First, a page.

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Jill Biden leans into her personal experience, making an appeal against gun violence

Dr. Jill Biden leaned into her personal experience as an educator and as first lady on Tuesday as she spoke out sharply against gun violence and called for further action.

“I don’t want to have to put my hand on another cross with an 8-year-old’s name. We have to change this,” Biden told advocates at the National Parent Teacher Association’s legislative conference.

Biden named several young victims of gun violence, using her platform to make a commonsense appeal on what’s long been a politically charged issue sparking deep division. There have been 70 mass shootings in the United States so far this year, and 2,036 since her husband, President Joe Biden, took office, according to the Gun Violence Archive. Jill Biden has typically joined the president when he’s visited communities in the aftermath of mass shootings, including the May 2022 massacre at an elementary school in Uvalde, Texas.

“The number of children that we have lost to gun violence is unfathomable. But those numbers don’t tell the whole story: they don’t tell us of their loved ones who must live with a black hole of grief inside of them who are ever-trapped in that gravity. They don’t tell us of the classmates or the co-workers who saw the blood, who heard the shots ring out, who wake up each night in a sweat, dreaming of running and running and running. Behind those numbers are the students who know how to hide before they can spell,” the first lady said.

She continued, “As a teacher, I’ve imagined the same in my own classroom more times than I can count. At the start of each semester – and I know all of you know this – the first day, I explain to my students what to do if the worst happens. We all feel the ripple effects. We’ve all lost a piece of ourselves, our scrutiny, our hope, our trust in one another.”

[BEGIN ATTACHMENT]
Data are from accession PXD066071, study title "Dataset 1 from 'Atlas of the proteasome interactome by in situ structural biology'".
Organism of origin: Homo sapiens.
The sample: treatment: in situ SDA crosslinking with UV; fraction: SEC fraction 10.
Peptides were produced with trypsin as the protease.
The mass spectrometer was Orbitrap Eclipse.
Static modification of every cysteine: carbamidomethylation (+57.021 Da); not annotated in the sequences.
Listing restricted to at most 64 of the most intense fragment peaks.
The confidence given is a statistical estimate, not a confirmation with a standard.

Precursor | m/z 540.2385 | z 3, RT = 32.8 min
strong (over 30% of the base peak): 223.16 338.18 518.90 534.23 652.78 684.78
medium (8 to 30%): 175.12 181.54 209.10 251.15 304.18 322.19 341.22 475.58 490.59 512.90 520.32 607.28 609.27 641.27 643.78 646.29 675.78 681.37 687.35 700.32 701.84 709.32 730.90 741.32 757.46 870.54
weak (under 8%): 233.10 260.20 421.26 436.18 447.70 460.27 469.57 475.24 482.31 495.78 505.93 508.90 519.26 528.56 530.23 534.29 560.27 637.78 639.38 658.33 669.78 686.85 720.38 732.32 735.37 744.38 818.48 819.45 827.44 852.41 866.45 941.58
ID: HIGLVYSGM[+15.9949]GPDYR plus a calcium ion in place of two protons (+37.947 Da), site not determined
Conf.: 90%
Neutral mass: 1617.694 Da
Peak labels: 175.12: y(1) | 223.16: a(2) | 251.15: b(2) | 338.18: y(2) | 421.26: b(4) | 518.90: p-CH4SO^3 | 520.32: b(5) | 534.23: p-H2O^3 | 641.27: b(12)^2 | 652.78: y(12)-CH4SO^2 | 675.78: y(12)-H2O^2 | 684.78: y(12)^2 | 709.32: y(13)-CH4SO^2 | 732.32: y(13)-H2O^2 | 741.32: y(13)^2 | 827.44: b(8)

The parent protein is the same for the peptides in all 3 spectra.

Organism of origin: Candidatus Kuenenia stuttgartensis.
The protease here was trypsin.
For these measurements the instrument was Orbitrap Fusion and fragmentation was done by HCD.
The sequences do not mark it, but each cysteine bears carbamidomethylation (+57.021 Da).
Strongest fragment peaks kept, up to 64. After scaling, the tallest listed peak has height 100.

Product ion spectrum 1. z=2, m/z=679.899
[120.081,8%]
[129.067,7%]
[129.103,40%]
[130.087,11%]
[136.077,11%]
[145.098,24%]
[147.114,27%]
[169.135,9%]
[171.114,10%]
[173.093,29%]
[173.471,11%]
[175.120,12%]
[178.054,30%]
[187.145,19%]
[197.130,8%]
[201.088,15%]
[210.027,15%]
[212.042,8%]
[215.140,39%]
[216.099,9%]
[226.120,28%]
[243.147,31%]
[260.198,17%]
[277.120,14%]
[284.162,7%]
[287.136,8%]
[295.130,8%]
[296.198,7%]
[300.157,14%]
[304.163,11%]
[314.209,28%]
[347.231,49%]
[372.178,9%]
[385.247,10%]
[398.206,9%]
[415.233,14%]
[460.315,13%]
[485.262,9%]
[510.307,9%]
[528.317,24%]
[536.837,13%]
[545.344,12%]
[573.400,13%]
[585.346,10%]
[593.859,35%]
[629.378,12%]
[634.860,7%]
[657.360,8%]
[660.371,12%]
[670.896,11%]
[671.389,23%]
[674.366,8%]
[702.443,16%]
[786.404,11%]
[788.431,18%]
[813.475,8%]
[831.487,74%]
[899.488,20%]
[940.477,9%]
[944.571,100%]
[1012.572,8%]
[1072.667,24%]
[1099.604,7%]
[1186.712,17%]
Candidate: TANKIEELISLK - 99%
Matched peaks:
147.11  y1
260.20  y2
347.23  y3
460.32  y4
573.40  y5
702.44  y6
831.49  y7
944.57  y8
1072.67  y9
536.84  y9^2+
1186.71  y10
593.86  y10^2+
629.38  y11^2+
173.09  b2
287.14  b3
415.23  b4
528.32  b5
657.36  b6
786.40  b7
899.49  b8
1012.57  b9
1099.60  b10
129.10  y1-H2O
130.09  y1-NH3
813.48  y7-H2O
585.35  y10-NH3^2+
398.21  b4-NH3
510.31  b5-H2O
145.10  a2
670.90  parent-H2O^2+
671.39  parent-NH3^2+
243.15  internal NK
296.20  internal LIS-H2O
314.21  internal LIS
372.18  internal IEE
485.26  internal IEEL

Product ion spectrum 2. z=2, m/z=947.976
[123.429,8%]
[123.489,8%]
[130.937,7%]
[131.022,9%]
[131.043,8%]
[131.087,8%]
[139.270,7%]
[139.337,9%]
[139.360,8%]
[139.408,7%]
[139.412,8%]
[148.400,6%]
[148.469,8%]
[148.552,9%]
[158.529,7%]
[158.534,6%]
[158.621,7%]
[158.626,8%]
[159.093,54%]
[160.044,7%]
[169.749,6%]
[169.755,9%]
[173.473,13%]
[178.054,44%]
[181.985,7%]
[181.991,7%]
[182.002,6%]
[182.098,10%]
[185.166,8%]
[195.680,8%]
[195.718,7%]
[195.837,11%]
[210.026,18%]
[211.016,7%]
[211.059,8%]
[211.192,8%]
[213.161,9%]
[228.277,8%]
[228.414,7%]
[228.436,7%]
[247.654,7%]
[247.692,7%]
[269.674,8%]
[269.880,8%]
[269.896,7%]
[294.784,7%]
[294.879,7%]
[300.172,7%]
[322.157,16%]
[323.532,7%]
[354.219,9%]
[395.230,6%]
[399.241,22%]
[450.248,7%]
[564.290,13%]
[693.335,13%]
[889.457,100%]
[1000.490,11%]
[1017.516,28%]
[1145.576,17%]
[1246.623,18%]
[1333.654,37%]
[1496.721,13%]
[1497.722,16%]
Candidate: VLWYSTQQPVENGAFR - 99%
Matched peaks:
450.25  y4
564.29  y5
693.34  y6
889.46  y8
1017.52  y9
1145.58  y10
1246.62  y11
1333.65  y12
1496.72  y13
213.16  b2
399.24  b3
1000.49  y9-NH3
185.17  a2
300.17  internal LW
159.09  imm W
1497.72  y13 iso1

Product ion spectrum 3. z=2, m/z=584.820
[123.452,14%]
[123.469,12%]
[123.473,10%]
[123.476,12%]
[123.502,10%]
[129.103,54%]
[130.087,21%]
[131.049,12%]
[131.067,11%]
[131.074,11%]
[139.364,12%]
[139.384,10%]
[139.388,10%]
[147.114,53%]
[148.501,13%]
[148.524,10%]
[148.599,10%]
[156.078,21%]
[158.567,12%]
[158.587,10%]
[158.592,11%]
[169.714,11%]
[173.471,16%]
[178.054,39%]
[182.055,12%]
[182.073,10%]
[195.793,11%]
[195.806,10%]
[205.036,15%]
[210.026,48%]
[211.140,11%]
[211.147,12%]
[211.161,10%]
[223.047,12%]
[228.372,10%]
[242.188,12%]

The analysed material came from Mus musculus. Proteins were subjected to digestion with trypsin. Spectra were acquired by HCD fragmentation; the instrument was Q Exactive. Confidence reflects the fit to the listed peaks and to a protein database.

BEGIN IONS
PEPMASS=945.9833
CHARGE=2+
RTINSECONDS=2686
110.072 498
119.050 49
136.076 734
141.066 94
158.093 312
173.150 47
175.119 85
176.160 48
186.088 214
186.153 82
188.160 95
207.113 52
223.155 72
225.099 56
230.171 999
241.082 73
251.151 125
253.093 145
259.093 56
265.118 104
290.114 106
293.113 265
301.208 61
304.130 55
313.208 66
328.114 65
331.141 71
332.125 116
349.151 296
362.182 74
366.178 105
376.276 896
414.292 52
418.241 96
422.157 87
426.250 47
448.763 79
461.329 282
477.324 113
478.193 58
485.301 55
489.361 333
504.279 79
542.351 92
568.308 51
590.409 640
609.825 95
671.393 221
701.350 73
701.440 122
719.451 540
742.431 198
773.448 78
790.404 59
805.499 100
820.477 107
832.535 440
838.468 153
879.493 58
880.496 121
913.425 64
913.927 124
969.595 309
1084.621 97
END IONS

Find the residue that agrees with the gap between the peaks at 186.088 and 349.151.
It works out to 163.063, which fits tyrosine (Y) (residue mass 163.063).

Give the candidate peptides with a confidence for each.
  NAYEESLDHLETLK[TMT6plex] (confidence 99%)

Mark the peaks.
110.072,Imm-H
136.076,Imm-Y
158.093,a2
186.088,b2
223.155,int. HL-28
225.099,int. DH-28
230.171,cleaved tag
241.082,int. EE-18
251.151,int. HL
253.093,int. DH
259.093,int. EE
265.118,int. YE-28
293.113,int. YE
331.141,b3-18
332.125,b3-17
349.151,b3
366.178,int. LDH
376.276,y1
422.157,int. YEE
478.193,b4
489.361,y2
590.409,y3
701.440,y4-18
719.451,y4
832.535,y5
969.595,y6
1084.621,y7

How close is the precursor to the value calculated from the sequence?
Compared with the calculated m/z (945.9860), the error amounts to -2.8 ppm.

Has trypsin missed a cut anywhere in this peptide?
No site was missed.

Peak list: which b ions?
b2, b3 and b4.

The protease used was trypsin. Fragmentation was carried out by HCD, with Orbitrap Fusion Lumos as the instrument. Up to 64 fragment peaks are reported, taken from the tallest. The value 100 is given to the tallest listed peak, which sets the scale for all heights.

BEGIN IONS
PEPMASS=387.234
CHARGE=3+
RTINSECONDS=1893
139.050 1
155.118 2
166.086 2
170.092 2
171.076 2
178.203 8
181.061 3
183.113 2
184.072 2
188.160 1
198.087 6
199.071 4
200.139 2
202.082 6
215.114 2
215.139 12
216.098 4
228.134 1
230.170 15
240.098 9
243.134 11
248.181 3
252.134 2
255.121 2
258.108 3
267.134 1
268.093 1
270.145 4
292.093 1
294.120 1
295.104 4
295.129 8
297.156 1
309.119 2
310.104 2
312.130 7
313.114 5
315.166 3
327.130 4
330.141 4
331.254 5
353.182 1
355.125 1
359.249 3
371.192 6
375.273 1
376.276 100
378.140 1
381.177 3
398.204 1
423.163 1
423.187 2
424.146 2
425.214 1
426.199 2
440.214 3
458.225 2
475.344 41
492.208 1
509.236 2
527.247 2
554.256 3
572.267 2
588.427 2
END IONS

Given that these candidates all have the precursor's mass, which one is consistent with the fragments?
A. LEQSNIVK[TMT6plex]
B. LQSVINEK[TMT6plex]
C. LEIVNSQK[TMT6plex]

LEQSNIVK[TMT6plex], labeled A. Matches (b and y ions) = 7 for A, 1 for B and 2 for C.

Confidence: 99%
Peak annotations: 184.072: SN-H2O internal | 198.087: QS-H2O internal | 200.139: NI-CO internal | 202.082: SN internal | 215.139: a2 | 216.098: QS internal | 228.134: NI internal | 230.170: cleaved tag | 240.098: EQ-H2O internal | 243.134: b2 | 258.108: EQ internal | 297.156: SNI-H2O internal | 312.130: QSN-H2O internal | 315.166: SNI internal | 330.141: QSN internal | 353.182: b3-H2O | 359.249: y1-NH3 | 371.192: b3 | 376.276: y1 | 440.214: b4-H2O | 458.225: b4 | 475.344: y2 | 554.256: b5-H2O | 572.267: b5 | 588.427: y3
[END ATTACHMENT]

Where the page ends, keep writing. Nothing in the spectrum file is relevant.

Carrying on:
President Joe Biden and first lady Jill Biden pay their respects at a makeshift memorial outside of Robb Elementary School in Uvalde, Texas, on May 29, 2022. - Mandel Ngan/AFP/Getty Images
President Joe Biden and first lady Jill Biden pay their respects at a makeshift memorial outside of Robb Elementary School in Uvalde, Texas, on May 29, 2022. - Mandel Ngan/AFP/Getty Images

Biden – one of the president’s top surrogates, a trusted partner, and perhaps the person who knows him best – is juggling teaching with her official duties as first lady, telling the PTA conference that she had just given her class midterm exams earlier in the day. She is also actively hitting the campaign trail for her husband, making a four-state battleground swing last weekend as she courted women voters and delivered a clear message on former President Donald Trump.

But she kept the focus on the scourge of gun violence Tuesday, warning, “We can’t let this keep happening.”

Biden pointed to a series of executive actions her husband has taken on the issue; the creation of the White House Office of Gun Violence Prevention; the gun safety law passed by Congress; and investments in mental health programs, community violence prevention and school security.

“These changes will save lives, but they’re not enough. We need to pass universal background checks. We need laws that make sure guns are stored safely so children can’t pick them up off a nightstand or take them out of a drawer. And we have to ban assault weapons nationally now,” she said to applause.

Biden’s remarks may offer a preview of one of the many topics the president could cover later this week as he delivers the State of the Union address, marking one of his most closely watched moments before the November election.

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